How to Build Your Brand and Stand Out Online

Does branding really make a difference to your business and your bottom line?


Branding is not the first thing on the minds of many business owners and entrepreneurs. It often falls into the category of “nice to have,” but doesn’t seem as mission critical as writing proposals, closing deals, or shipping product.

Which is unfortunate, because customers often make buying decisions based on branding, whether they’re aware of it or not.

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Now, maybe you think branding is something only giant corporations do. That it might make a difference when you’re a national or global company, but it won’t get someone to choose one plumber over another, or drive past one pizza joint to get to a different one farther down the road.

But this isn’t the case.

We all know that local business whose jingle or slogan is lodged in our brain, just waiting for the moment when there’s a leak in our roof or we need a windshield replaced.

Or that propane truck with the great logo and vibrant colors that we always notice as it stops in front of our neighbor’s house. 


Or why we grab milk from a regional dairy company over the national or store brand, even if it is a little more expensive. 

Your brand will impact your bottom line, whether for good or ill. By developing a strong brand and presenting it consistently online and off, you can turn prospects into customers and customers into raving fans.

In this article, we’ll define important branding terms, explain why they are critical to your company, and the steps you can take to create a memorable brand that will help grow your business.

What is branding? What is the definition of a brand?

Brand is one of those terms that gets thrown around a lot, with no clear, singular definition. Heidi Cohen collected 30 Branding Definitions back in 2011, and undoubtedly the list has grown since then. 

  • On one end of the spectrum, the American Marketing Association defines brand (very narrowly) as “a name, term, symbol, or any other feature that identifies one seller’s good or service as distinct from those of other sellers.”
  • On the other end, Entrepreneur defines brand (very broadly) as “your promise to your customer….Your brand is derived from who you are, who you want to be, and who people perceive you to be.”

According to Wikipedia–which should never be the last word in online research, but bare with me here–the idea of a brand and branding has evolved: 

In the modern era, the concept of branding has expanded…aiming to create a lasting impression in the minds of customers. 

When I asked flyte’s Creative Director, Ryan Goan, about branding, he said “a brand is very similar to a person’s reputation. A person’s reputation is the sum of their words and actions. A brand is the same thing for a company.”

While “brand” and “branding” are often used interchangeably, your brand (or brand image) is how people perceive your company while branding is the actions you take to build that image

I believe it’s these more modern definitions of brand and branding that are most relevant for your company and your bottom line. Now it’s time to develop a brand identity.

What is a Brand Identity?

Now that we have definitions for brand and branding, how does that differ from brand identity? Well, a brand identity is the collection of brand elements that represent your company. These elements might include:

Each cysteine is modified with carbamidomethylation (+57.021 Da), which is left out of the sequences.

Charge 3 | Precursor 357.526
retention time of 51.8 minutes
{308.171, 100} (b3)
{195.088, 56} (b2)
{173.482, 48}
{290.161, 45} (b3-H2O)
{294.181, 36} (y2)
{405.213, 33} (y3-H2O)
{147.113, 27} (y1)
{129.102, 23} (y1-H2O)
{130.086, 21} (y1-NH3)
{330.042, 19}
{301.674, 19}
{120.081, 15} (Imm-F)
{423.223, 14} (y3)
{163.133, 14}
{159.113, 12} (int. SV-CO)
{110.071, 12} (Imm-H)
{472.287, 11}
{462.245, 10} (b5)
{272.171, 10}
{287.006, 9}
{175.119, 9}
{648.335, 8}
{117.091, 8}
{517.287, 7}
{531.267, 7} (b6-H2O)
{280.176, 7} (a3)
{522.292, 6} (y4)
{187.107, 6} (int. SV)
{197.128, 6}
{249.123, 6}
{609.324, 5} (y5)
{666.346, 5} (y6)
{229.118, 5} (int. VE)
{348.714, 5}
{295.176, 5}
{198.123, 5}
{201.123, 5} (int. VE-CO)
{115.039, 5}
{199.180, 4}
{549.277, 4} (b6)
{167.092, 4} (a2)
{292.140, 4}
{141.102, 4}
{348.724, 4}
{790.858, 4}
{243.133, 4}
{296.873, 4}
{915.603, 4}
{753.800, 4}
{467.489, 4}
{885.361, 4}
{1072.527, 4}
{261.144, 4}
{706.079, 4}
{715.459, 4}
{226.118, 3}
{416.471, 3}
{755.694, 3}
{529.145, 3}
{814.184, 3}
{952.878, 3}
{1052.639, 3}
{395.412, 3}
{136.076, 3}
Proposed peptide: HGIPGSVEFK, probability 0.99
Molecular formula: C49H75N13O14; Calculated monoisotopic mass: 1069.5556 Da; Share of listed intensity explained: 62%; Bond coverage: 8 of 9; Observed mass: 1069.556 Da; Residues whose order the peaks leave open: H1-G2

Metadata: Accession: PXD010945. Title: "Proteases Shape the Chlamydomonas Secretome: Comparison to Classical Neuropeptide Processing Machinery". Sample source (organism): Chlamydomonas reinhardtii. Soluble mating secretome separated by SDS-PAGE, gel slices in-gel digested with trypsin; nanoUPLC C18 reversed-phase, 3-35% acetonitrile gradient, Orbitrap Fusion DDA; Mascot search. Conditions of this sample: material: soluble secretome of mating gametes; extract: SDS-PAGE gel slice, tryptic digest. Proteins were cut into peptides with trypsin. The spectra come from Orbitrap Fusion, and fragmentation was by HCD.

• Company name
  • Logo
  • Tagline
  • Color palette
  • Typography

It’s through these elements that people will recognize your brand, online and off. The more consistent you are with your brand elements, the more recognizable your brand will become in the eyes of your clients, customers, and prospects. 

So, how can you ensure that you–and all the members of your team–are being consistent with your brand identity? It starts with a style guide.

flyte color palette

What is a style guide and how do you create one?

A style guide defines the standards for the visuals, copy, and formatting for everything related to your brand. 

When creating your style guide, you should start with your mission and value statements. This provides you with a “north star” of sorts, with the other elements supporting or deriving from these statements. 

Your style guide may include the following:

  • Logo variations and how they should (and should not) be used
  • Rules on how to use the logo and color across different channels
  • Typography choices
  • Tone and voice recommendations
  • Editorial standards, including specific phrases to use or to avoid
spotify style guilde


Obviously, if you’re a solopreneur, your style guide doesn’t need to go into quite as much detail as a global corporation with different divisions working around the world. Still, if you’re working with outside vendors, such as a web design company, copywriter, or photographer, it’s beneficial to provide them a copy of your style guide to make sure your website design, copy, and photography represent your brand.

In other words, you’re never too new or too small to have a style guide. 

If you don’t have a style guide, there are plenty of templates you can download from the web to get started. 

But if you’ve never gone through this process before, or you don’t have the time, experience, or bandwidth to do it in-house, it might make sense to bring in some outside help to assess your current branding and improve on it. 

How do you assess your current branding?

Download the free Brand Audit Guide now!Once you realize how important your brand is to your success, you may want to figure out how to identify and improve it.